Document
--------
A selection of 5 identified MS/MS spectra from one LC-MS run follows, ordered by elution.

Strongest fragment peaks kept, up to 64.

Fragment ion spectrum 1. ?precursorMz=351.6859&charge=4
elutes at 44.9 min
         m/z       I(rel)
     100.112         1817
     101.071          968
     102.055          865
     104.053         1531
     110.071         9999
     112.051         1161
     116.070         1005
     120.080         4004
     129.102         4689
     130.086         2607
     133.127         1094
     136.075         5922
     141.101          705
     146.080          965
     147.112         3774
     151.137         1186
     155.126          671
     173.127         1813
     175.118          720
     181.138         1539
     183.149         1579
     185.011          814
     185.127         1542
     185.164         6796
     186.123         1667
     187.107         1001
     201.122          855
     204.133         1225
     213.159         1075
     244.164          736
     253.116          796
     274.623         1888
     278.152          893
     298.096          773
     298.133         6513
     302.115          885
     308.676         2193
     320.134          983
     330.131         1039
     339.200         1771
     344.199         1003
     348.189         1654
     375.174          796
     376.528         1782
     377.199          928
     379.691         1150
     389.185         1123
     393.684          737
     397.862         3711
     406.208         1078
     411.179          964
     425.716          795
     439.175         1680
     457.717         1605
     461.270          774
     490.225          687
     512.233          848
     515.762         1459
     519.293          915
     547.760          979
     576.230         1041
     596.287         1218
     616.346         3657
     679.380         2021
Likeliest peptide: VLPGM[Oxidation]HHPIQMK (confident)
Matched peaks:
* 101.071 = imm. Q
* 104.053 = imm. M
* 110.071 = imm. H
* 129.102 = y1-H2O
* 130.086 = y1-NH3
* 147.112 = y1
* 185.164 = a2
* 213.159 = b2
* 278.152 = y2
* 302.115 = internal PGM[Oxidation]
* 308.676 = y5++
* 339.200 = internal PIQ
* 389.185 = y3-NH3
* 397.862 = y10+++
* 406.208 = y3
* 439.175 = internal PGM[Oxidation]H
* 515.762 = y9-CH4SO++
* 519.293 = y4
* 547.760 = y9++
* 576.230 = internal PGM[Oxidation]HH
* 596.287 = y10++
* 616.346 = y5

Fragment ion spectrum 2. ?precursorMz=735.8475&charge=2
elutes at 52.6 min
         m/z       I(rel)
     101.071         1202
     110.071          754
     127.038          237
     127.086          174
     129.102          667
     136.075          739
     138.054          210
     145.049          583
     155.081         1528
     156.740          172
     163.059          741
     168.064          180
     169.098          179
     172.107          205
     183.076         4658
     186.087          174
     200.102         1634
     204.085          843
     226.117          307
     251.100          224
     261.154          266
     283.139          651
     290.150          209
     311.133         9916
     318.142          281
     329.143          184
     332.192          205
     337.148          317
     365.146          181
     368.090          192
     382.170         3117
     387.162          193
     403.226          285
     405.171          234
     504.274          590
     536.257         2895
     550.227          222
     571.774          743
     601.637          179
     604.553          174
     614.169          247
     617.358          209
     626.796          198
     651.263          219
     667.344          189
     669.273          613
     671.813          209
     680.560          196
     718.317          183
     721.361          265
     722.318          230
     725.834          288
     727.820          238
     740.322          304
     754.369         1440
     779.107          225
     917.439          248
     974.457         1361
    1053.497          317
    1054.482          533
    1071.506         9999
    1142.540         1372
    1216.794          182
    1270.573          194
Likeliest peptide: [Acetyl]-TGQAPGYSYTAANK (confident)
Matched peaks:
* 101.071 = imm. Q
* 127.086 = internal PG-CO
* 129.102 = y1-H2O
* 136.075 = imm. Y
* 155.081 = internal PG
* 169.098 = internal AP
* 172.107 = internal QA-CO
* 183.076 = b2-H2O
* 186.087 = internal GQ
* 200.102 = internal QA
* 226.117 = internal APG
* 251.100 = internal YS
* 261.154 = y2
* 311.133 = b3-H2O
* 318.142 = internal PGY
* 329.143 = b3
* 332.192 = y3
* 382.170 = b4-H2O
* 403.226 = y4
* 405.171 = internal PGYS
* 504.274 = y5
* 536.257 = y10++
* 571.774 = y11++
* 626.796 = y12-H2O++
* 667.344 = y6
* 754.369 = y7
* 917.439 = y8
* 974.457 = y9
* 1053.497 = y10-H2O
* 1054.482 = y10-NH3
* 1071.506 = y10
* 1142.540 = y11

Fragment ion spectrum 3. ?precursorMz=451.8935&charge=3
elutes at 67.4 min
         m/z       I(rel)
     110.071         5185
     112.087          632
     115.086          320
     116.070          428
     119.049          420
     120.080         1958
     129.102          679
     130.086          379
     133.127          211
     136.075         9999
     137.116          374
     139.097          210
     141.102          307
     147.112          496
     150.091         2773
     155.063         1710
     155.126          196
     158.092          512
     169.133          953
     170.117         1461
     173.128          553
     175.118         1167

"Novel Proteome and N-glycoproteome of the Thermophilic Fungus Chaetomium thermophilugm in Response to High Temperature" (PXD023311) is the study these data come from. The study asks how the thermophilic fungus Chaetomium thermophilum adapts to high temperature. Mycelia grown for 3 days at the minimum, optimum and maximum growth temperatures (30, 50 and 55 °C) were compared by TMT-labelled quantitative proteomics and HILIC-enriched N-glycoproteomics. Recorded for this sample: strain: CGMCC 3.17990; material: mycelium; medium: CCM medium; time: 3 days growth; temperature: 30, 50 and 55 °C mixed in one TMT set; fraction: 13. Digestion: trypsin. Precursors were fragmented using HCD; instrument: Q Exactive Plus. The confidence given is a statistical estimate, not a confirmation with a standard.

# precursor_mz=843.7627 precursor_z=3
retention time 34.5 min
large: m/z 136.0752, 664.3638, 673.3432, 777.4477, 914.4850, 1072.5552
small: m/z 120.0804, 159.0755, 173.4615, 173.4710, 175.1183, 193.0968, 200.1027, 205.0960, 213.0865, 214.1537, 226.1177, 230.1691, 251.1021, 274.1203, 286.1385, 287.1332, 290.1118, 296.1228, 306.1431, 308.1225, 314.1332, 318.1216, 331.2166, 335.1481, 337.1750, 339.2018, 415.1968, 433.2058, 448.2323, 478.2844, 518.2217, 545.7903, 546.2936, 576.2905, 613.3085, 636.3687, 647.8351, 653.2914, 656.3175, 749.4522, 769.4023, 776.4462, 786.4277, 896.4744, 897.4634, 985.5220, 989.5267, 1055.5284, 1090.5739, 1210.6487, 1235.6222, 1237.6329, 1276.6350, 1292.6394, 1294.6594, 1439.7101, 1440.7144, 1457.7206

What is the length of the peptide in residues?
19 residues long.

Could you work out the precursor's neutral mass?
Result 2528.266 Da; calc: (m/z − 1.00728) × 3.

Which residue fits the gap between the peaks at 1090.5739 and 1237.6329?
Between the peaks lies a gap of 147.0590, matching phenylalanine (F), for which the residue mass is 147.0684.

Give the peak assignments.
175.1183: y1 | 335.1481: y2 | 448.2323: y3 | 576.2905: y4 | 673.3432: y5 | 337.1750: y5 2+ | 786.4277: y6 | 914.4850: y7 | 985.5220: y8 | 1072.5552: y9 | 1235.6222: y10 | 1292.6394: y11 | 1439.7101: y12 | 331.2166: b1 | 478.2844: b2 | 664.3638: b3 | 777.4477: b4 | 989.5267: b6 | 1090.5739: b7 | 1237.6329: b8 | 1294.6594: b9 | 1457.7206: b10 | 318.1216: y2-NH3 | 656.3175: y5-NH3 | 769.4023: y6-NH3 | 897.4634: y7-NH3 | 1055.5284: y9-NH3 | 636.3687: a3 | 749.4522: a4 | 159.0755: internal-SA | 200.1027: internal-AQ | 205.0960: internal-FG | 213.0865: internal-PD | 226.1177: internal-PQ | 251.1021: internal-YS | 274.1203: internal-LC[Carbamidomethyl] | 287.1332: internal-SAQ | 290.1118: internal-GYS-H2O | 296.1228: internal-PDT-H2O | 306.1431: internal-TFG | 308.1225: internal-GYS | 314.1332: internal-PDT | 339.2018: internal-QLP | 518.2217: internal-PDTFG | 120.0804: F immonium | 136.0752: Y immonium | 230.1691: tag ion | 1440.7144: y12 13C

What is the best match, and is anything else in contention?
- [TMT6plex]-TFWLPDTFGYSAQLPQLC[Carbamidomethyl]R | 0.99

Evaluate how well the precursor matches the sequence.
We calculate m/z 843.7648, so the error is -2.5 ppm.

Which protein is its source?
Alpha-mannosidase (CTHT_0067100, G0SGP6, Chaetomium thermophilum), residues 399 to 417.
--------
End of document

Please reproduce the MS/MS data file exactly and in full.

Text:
A selection of 5 identified MS/MS spectra from one LC-MS run follows, ordered by elution.

Strongest fragment peaks kept, up to 64.

Fragment ion spectrum 1. ?precursorMz=351.6859&charge=4
elutes at 44.9 min
         m/z       I(rel)
     100.112         1817
     101.071          968
     102.055          865
     104.053         1531
     110.071         9999
     112.051         1161
     116.070         1005
     120.080         4004
     129.102         4689
     130.086         2607
     133.127         1094
     136.075         5922
     141.101          705
     146.080          965
     147.112         3774
     151.137         1186
     155.126          671
     173.127         1813
     175.118          720
     181.138         1539
     183.149         1579
     185.011          814
     185.127         1542
     185.164         6796
     186.123         1667
     187.107         1001
     201.122          855
     204.133         1225
     213.159         1075
     244.164          736
     253.116          796
     274.623         1888
     278.152          893
     298.096          773
     298.133         6513
     302.115          885
     308.676         2193
     320.134          983
     330.131         1039
     339.200         1771
     344.199         1003
     348.189         1654
     375.174          796
     376.528         1782
     377.199          928
     379.691         1150
     389.185         1123
     393.684          737
     397.862         3711
     406.208         1078
     411.179          964
     425.716          795
     439.175         1680
     457.717         1605
     461.270          774
     490.225          687
     512.233          848
     515.762         1459
     519.293          915
     547.760          979
     576.230         1041
     596.287         1218
     616.346         3657
     679.380         2021
Likeliest peptide: VLPGM[Oxidation]HHPIQMK (confident)
Matched peaks:
* 101.071 = imm. Q
* 104.053 = imm. M
* 110.071 = imm. H
* 129.102 = y1-H2O
* 130.086 = y1-NH3
* 147.112 = y1
* 185.164 = a2
* 213.159 = b2
* 278.152 = y2
* 302.115 = internal PGM[Oxidation]
* 308.676 = y5++
* 339.200 = internal PIQ
* 389.185 = y3-NH3
* 397.862 = y10+++
* 406.208 = y3
* 439.175 = internal PGM[Oxidation]H
* 515.762 = y9-CH4SO++
* 519.293 = y4
* 547.760 = y9++
* 576.230 = internal PGM[Oxidation]HH
* 596.287 = y10++
* 616.346 = y5

Fragment ion spectrum 2. ?precursorMz=735.8475&charge=2
elutes at 52.6 min
         m/z       I(rel)
     101.071         1202
     110.071          754
     127.038          237
     127.086          174
     129.102          667
     136.075          739
     138.054          210
     145.049          583
     155.081         1528
     156.740          172
     163.059          741
     168.064          180
     169.098          179
     172.107          205
     183.076         4658
     186.087          174
     200.102         1634
     204.085          843
     226.117          307
     251.100          224
     261.154          266
     283.139          651
     290.150          209
     311.133         9916
     318.142          281
     329.143          184
     332.192          205
     337.148          317
     365.146          181
     368.090          192
     382.170         3117
     387.162          193
     403.226          285
     405.171          234
     504.274          590
     536.257         2895
     550.227          222
     571.774          743
     601.637          179
     604.553          174
     614.169          247
     617.358          209
     626.796          198
     651.263          219
     667.344          189
     669.273          613
     671.813          209
     680.560          196
     718.317          183
     721.361          265
     722.318          230
     725.834          288
     727.820          238
     740.322          304
     754.369         1440
     779.107          225
     917.439          248
     974.457         1361
    1053.497          317
    1054.482          533
    1071.506         9999
    1142.540         1372
    1216.794          182
    1270.573          194
Likeliest peptide: [Acetyl]-TGQAPGYSYTAANK (confident)
Matched peaks:
* 101.071 = imm. Q
* 127.086 = internal PG-CO
* 129.102 = y1-H2O
* 136.075 = imm. Y
* 155.081 = internal PG
* 169.098 = internal AP
* 172.107 = internal QA-CO
* 183.076 = b2-H2O
* 186.087 = internal GQ
* 200.102 = internal QA
* 226.117 = internal APG
* 251.100 = internal YS
* 261.154 = y2
* 311.133 = b3-H2O
* 318.142 = internal PGY
* 329.143 = b3
* 332.192 = y3
* 382.170 = b4-H2O
* 403.226 = y4
* 405.171 = internal PGYS
* 504.274 = y5
* 536.257 = y10++
* 571.774 = y11++
* 626.796 = y12-H2O++
* 667.344 = y6
* 754.369 = y7
* 917.439 = y8
* 974.457 = y9
* 1053.497 = y10-H2O
* 1054.482 = y10-NH3
* 1071.506 = y10
* 1142.540 = y11

Fragment ion spectrum 3. ?precursorMz=451.8935&charge=3
elutes at 67.4 min
         m/z       I(rel)
     110.071         5185
     112.087          632
     115.086          320
     116.070          428
     119.049          420
     120.080         1958
     129.102          679
     130.086          379
     133.127          211
     136.075         9999
     137.116          374
     139.097          210
     141.102          307
     147.112          496
     150.091         2773
     155.063         1710
     155.126          196
     158.092          512
     169.133          953
     170.117         1461
     173.128          553
     175.118         1167

"Novel Proteome and N-glycoproteome of the Thermophilic Fungus Chaetomium thermophilugm in Response to High Temperature" (PXD023311) is the study these data come from. The study asks how the thermophilic fungus Chaetomium thermophilum adapts to high temperature. Mycelia grown for 3 days at the minimum, optimum and maximum growth temperatures (30, 50 and 55 °C) were compared by TMT-labelled quantitative proteomics and HILIC-enriched N-glycoproteomics. Recorded for this sample: strain: CGMCC 3.17990; material: mycelium; medium: CCM medium; time: 3 days growth; temperature: 30, 50 and 55 °C mixed in one TMT set; fraction: 13. Digestion: trypsin. Precursors were fragmented using HCD; instrument: Q Exactive Plus. The confidence given is a statistical estimate, not a confirmation with a standard.

# precursor_mz=843.7627 precursor_z=3
retention time 34.5 min
large: m/z 136.0752, 664.3638, 673.3432, 777.4477, 914.4850, 1072.5552
small: m/z 120.0804, 159.0755, 173.4615, 173.4710, 175.1183, 193.0968, 200.1027, 205.0960, 213.0865, 214.1537, 226.1177, 230.1691, 251.1021, 274.1203, 286.1385, 287.1332, 290.1118, 296.1228, 306.1431, 308.1225, 314.1332, 318.1216, 331.2166, 335.1481, 337.1750, 339.2018, 415.1968, 433.2058, 448.2323, 478.2844, 518.2217, 545.7903, 546.2936, 576.2905, 613.3085, 636.3687, 647.8351, 653.2914, 656.3175, 749.4522, 769.4023, 776.4462, 786.4277, 896.4744, 897.4634, 985.5220, 989.5267, 1055.5284, 1090.5739, 1210.6487, 1235.6222, 1237.6329, 1276.6350, 1292.6394, 1294.6594, 1439.7101, 1440.7144, 1457.7206

What is the length of the peptide in residues?
19 residues long.

Could you work out the precursor's neutral mass?
Result 2528.266 Da; calc: (m/z − 1.00728) × 3.

Which residue fits the gap between the peaks at 1090.5739 and 1237.6329?
Between the peaks lies a gap of 147.0590, matching phenylalanine (F), for which the residue mass is 147.0684.

Give the peak assignments.
175.1183: y1 | 335.1481: y2 | 448.2323: y3 | 576.2905: y4 | 673.3432: y5 | 337.1750: y5 2+ | 786.4277: y6 | 914.4850: y7 | 985.5220: y8 | 1072.5552: y9 | 1235.6222: y10 | 1292.6394: y11 | 1439.7101: y12 | 331.2166: b1 | 478.2844: b2 | 664.3638: b3 | 777.4477: b4 | 989.5267: b6 | 1090.5739: b7 | 1237.6329: b8 | 1294.6594: b9 | 1457.7206: b10 | 318.1216: y2-NH3 | 656.3175: y5-NH3 | 769.4023: y6-NH3 | 897.4634: y7-NH3 | 1055.5284: y9-NH3 | 636.3687: a3 | 749.4522: a4 | 159.0755: internal-SA | 200.1027: internal-AQ | 205.0960: internal-FG | 213.0865: internal-PD | 226.1177: internal-PQ | 251.1021: internal-YS | 274.1203: internal-LC[Carbamidomethyl] | 287.1332: internal-SAQ | 290.1118: internal-GYS-H2O | 296.1228: internal-PDT-H2O | 306.1431: internal-TFG | 308.1225: internal-GYS | 314.1332: internal-PDT | 339.2018: internal-QLP | 518.2217: internal-PDTFG | 120.0804: F immonium | 136.0752: Y immonium | 230.1691: tag ion | 1440.7144: y12 13C

What is the best match, and is anything else in contention?
- [TMT6plex]-TFWLPDTFGYSAQLPQLC[Carbamidomethyl]R | 0.99

Evaluate how well the precursor matches the sequence.
We calculate m/z 843.7648, so the error is -2.5 ppm.

Which protein is its source?
Alpha-mannosidase (CTHT_0067100, G0SGP6, Chaetomium thermophilum), residues 399 to 417.